Although many people might be surprised by the results of this study, my anecdotal experience as a marriage and relationship coach firmly backs them up. I have often shared my belief that the biggest problem most couples have is not what they don’t know about each other, but rather what they think they do know. I’m amazed by how often my clients – some of whom have been in their relationships for decades – are convinced that they know all sorts of things about their spouse, when in actual fact they don’t seem to have a clue. And although their cluelessness is obvious to me (and their spouse), it’s usually not at all so for them. In fact, as the results of the abovementioned study indicate, the degree to which they are sure of what they know is often a pretty good indicator as to just how off-base they actually are.
The study attempts to identify reasons why longer-term relationships might engender less knowledge and awareness – such as a decreased motivation to learn, a higher likelihood to assume knowledge, or a greater tendency amongst the “more committed” to feel the need to tell little white lies. I believe that all of these explanations are valid, but fail to nail the essential point, which is that we tend to forget that our experience is a product of our unique and personal perception of life. As a result, we generally equate greater experience with greater knowledge, but the simple truth is that no matter how convinced we are about the way something looks to us, we must never assume that it looks that way to the next person. If we truly understood this, we would feel a powerful combination of humility about our own perspective, and curiosity about how the world actually looks through the eyes of others.
I’m personally struck, not so much by the fact that people assume, but rather by the kinds of things that they assume about each other. I’ve come across husbands who are convinced that their wives don’t care about their own children, and wives who believe that their husbands are only interested in working them to the bone. I’ve even had people tell me with complete wide-eyed sincerity that their friends actually derive great pleasure from being difficult and uncooperative. It’s almost as if they believe that people wake up in the morning, look in the mirror, and say to themselves: “I think I’m going to ruin somebody’s life today!”And what’s even more astounding, is that they are often so enamored by their personal take on reality that even when their spouse or friend denies having those thoughts and motivations, they refuse to believe them!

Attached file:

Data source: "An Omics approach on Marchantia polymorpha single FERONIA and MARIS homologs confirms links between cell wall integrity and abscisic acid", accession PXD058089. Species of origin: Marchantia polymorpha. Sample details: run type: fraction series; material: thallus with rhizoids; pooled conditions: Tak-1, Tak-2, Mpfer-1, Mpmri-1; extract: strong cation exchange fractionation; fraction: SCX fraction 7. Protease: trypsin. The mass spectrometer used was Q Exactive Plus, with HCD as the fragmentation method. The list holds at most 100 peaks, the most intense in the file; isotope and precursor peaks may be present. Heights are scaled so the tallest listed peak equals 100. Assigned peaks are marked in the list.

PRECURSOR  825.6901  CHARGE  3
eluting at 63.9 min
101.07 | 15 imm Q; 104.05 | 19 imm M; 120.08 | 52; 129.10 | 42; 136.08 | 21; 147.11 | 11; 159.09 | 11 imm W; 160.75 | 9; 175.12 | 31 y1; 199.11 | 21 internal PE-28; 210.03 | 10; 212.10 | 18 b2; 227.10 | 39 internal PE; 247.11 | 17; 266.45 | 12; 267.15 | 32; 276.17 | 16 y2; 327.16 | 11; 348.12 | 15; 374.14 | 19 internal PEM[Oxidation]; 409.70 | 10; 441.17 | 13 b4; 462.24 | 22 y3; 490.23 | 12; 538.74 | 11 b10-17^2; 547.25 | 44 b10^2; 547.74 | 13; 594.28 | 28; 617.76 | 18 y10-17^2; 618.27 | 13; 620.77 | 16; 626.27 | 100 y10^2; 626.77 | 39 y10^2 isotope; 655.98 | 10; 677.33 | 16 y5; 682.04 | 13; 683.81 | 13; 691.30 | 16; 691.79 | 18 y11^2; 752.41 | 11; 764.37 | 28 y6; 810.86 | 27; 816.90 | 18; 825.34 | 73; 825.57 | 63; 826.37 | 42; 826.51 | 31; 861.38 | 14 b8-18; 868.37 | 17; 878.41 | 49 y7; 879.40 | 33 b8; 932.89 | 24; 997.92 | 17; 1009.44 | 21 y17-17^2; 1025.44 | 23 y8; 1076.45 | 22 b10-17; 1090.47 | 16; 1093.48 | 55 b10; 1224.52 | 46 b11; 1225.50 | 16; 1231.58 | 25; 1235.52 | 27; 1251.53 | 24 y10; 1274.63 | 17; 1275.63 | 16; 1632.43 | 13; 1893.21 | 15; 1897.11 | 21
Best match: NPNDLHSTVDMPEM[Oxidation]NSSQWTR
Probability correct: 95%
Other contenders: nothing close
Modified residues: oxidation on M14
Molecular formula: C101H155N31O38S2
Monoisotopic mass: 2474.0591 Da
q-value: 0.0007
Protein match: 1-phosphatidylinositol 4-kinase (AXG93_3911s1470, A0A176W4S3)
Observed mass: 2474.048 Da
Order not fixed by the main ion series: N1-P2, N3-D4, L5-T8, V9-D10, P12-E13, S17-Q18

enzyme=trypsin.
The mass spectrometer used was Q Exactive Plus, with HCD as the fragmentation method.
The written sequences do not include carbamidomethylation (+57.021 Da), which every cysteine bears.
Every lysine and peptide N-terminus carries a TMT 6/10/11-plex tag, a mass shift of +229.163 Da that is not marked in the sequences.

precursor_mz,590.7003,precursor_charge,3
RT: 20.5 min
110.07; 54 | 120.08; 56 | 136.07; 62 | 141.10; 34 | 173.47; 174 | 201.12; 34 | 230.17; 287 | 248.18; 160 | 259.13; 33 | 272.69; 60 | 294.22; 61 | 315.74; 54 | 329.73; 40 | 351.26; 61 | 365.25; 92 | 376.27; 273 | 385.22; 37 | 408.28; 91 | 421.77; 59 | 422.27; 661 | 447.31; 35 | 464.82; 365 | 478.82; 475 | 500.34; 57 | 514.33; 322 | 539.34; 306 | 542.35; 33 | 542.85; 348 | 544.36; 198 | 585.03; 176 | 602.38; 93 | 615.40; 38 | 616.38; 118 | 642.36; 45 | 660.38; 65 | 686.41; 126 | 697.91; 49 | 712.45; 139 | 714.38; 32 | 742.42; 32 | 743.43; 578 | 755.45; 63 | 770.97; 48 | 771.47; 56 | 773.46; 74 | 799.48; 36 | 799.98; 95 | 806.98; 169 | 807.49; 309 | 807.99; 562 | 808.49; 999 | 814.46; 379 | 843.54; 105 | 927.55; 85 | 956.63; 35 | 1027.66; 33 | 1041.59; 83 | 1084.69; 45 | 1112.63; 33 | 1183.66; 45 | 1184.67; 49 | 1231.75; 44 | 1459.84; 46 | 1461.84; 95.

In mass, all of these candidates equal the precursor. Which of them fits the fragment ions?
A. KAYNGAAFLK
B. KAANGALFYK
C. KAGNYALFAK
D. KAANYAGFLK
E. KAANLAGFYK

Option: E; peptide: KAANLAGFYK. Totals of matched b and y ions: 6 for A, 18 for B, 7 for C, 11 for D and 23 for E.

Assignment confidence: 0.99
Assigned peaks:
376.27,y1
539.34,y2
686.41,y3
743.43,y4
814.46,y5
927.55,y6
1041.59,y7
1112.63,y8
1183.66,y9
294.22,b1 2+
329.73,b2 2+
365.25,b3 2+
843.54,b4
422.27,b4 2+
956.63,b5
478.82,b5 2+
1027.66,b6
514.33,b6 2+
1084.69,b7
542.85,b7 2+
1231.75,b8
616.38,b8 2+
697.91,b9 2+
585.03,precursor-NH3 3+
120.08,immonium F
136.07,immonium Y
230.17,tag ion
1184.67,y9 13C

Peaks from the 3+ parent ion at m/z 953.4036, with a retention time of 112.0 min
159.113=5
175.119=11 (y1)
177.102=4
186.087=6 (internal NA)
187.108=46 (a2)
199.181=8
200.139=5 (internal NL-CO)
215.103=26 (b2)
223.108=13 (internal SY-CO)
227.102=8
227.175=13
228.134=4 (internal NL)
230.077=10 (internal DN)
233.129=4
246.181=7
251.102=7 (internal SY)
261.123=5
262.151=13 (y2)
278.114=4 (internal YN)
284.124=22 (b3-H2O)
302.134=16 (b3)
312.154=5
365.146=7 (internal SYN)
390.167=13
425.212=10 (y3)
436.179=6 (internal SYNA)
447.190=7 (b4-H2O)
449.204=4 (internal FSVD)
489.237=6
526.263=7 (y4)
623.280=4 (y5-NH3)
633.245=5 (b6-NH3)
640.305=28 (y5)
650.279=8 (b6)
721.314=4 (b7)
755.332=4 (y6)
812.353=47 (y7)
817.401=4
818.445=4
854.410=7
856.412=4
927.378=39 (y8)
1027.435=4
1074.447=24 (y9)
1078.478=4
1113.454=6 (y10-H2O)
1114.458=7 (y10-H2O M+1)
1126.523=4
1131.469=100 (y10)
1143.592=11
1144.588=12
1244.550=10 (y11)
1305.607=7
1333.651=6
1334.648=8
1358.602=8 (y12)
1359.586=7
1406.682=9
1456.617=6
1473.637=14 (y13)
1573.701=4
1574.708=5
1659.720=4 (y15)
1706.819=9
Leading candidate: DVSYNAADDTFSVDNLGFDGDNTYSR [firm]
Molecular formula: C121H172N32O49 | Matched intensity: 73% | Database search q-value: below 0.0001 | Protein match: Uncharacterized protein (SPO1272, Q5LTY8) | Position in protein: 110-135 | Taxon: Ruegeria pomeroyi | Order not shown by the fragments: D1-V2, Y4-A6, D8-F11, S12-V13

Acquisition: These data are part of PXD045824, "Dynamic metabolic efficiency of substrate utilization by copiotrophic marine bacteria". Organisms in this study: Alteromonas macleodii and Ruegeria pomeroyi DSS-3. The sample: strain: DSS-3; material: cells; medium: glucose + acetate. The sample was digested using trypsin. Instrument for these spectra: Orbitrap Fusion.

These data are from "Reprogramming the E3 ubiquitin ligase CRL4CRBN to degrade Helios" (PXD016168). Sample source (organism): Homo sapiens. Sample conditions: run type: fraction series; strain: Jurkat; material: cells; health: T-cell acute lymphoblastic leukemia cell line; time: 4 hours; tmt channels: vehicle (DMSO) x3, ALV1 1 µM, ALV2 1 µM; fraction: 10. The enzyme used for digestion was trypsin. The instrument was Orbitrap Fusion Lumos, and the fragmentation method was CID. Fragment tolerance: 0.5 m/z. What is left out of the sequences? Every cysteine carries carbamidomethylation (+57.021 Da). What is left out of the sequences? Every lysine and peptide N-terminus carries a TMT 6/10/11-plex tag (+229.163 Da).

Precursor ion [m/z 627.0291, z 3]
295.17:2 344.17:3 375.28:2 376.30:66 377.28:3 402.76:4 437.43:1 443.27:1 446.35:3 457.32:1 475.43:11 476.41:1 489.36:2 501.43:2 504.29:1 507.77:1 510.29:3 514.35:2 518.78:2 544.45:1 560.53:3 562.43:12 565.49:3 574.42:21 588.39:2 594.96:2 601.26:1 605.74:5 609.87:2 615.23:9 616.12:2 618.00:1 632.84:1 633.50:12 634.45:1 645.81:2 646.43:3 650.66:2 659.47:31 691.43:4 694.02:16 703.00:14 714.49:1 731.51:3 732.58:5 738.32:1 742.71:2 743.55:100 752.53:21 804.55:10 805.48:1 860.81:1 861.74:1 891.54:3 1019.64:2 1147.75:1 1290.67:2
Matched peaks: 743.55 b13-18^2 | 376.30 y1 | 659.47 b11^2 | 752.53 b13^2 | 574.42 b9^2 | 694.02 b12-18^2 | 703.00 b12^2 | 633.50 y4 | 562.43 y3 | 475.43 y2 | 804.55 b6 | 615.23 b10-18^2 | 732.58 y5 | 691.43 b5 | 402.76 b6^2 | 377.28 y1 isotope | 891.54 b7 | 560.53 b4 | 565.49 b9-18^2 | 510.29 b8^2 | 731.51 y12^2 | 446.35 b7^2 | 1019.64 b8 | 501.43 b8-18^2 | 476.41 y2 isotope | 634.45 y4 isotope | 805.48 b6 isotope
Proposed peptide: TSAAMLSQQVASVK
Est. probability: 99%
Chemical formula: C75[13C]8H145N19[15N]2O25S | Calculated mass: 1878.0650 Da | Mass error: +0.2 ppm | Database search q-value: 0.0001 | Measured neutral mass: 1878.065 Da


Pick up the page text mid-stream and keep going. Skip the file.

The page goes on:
Sad as it may sound, it seems that the basic assumption of innocence that underpins America’s legal system often fails to extend itself to our personal relationships, which means that when it comes to being judged, many of us are likely to fare better at the hands of an anonymous jury of our peers, than at the hands of those who supposedly know us and care about us most!
According to our sages, the Fast of Tisha B’Av* is meant to wake us up to the fact that the painful lack of holiness in our world, and the more than two thousand years of suffering that our people have experienced as a result, have all been caused by simple baseless hatred (“Sinat Chinam” in Hebrew). There is therefore no better time than now to reflect upon the simple truth that hatred stems not from people’s actions, but from our assumption of guilt regarding their thoughts and motivation. No doubt, there are people out there who are making poor choices and behaving improperly on an objective scale, but we must never forget that it’s our tendency to attribute hostile intent, and not the deeds themselves, that causes the anger, resentment, and ultimately the hatred that we feel within ourselves for our fellow human beings.
So next time we feel the urge to judge someone we know – be it a relative, co-worker or a friend – let’s stop and take a moment to get in touch with how frustrating it feels to be misunderstood and pigeonholed by someone else. Then we might just get humble enough about our own perspective to let go of our assumptions, and consider the possibility that the people in our lives are really no different than us, in as much as they are innocently trying to do the very best that they can – regardless of how things may appear to us.
Wishing you an easy and meaningful fast!
*The ninth day of the Jewish month of Av has traditionally been a day of catastrophe for the Jewish people throughout their history: The spies’ refusal to enter the land of Israel, the destruction of the first and second Temples, and the expulsion of the Jews from Spain, all took place on this day. Because of this, we observe a 24+ hour public Fast, which begins this year on the evening of Monday, August 8th.